I've always been a Beatles fan. Didn't grow up listening to them exclusively, but whenever we were riding in the car, my dad would be singing along to "oldies" on his tapes - that still work to this day. It wasn't uncommon to hear The Four Seasons pretty often, or other times The Beach Boys or The Mamas and the Papas. He never went wrong playing my favorites Rock Around the Clock or Bridge Over Troubled Water. Needless to say, with a plethora of music throughout our house (including my teeny-bopper pop of choice, Backstreet Boys or Jewel), it's no surprise I grew up to be a music teacher in the end, and how the lyrics of a song allow me to examine who I am and how I am living in and for the moment.
I wanted to take a moment, before the end of the year comes, and you start pressing "delete" on really long emails, for a moment of reflection, making this my last blog of the school year. Look at how far we've come, now a year later from the first wave of Waukesha One, which was the start of our journey. We buckled our seat-belts, and rode the roller coaster of a ride throughout our year - sometimes, filled with a bit of terror in dangling off the edge of a drop, yet more frequently, times filled with excitement as we head into the loop-de-loop, a bit upside-down, but taking on whatever twist and turns are around the next curve.
Are we better for it? Was Waukesha One worth it? In talking with one of our instructional strategies coordinators today and processing through everything that has occurred, I could not be feeling more pumped for what we have done. Creating opportunities for deepened and heightened thinking and skills among our students, more access to technology in general to open new doors otherwise not available, and simply, engagement in and for learning. What a year of riding the wave!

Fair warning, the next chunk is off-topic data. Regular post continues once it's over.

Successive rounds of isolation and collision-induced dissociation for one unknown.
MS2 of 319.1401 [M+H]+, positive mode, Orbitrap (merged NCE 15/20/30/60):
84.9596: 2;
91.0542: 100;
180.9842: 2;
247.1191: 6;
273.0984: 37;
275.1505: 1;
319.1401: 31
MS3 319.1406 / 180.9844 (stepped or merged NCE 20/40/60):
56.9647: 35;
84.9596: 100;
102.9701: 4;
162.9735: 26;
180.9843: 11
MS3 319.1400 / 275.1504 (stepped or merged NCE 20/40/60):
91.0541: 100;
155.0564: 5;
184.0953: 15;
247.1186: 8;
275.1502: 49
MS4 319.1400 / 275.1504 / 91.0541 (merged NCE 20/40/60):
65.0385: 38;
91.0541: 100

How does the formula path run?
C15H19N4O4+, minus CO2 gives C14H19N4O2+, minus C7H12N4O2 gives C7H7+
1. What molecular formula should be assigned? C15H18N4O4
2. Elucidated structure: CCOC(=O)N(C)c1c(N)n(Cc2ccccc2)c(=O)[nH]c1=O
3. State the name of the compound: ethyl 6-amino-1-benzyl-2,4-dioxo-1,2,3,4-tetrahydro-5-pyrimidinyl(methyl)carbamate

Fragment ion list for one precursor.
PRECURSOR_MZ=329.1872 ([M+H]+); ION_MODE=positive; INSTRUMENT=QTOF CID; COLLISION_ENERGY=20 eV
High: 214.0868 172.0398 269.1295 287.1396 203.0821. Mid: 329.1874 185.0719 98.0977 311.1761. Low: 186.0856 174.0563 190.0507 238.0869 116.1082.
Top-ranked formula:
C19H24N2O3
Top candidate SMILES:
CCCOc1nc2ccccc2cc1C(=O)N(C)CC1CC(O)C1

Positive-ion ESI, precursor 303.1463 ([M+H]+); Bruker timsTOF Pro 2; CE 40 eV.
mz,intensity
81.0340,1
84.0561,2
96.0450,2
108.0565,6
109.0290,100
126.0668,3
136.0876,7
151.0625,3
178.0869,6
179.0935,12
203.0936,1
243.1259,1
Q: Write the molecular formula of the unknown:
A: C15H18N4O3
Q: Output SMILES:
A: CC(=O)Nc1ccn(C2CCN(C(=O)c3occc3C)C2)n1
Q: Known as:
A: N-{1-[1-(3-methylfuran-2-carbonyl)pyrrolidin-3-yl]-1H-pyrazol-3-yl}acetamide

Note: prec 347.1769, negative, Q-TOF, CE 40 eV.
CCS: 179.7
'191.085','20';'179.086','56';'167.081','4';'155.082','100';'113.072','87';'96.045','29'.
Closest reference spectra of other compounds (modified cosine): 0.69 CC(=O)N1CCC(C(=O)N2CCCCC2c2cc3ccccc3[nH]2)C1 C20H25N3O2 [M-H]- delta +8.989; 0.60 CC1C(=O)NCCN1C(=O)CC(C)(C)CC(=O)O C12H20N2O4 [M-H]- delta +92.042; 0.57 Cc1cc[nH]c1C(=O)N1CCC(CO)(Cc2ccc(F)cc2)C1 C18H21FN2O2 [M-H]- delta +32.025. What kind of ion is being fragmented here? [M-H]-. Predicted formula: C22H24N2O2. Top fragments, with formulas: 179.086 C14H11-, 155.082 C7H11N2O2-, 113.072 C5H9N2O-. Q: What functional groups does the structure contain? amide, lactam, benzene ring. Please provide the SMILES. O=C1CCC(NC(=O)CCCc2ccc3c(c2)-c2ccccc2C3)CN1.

Even more, I asked my student tech team last week at our final meeting of the year, what their favorite part of the year was in being a part of Waukesha One. Among all five exiting fifth graders, their answer was simple: helping others. Whether it was integrating into classroom literacy instruction to make a book trailer, to talking and collaborating with our attendees at Images of Excellence in January, they lived for our team and to have the chance to help others. Additionally, the confidence in which I've seen them grow has really been amazing to watch. They've grown to be some of the best leaders to teach technology skills to demonstrate learning to others. I can't wait to see what they will become, and what they will do - I'm just grateful I was a small part of the start of who they are growing up to be.
So ultimately, what do I take away from Waukesha One's first year? Perhaps the same lessons from the song In My Life by the Beatles, "There are places I remember, all my life, though some have changed. Some forever, not for better. Some have gone, and some remain. Though I know I'll never lose affection, for people and things that went before. I know I'll often stop and think about them. In my life, I love you more."
There will always be things we remember about Waukesha One. Perhaps the first cracked screen is one thing that would be "not for better," nor the 30+ game apps found with no room for our core apps. It happens, and that's life. But...then there are those first projects, those first iMovies using new literacy concepts with metaphors or similes, or the first eBook from Book Creator describing a science project and field trip. These are the memories that "will always remain."
Finally, it comes down to the planning with our colleagues who might have become friends, or the care each of us as educators has in that shared mission together and shared purpose - our love for our students. When I stop to think about this, it's those around me - both teachers and learners that have driven me. Those are the places and people, I will remember all my life.
That's what I think about in my life of Waukesha One, Year One. Can't wait to see what's next.
Best wishes and blessings to you all this summer!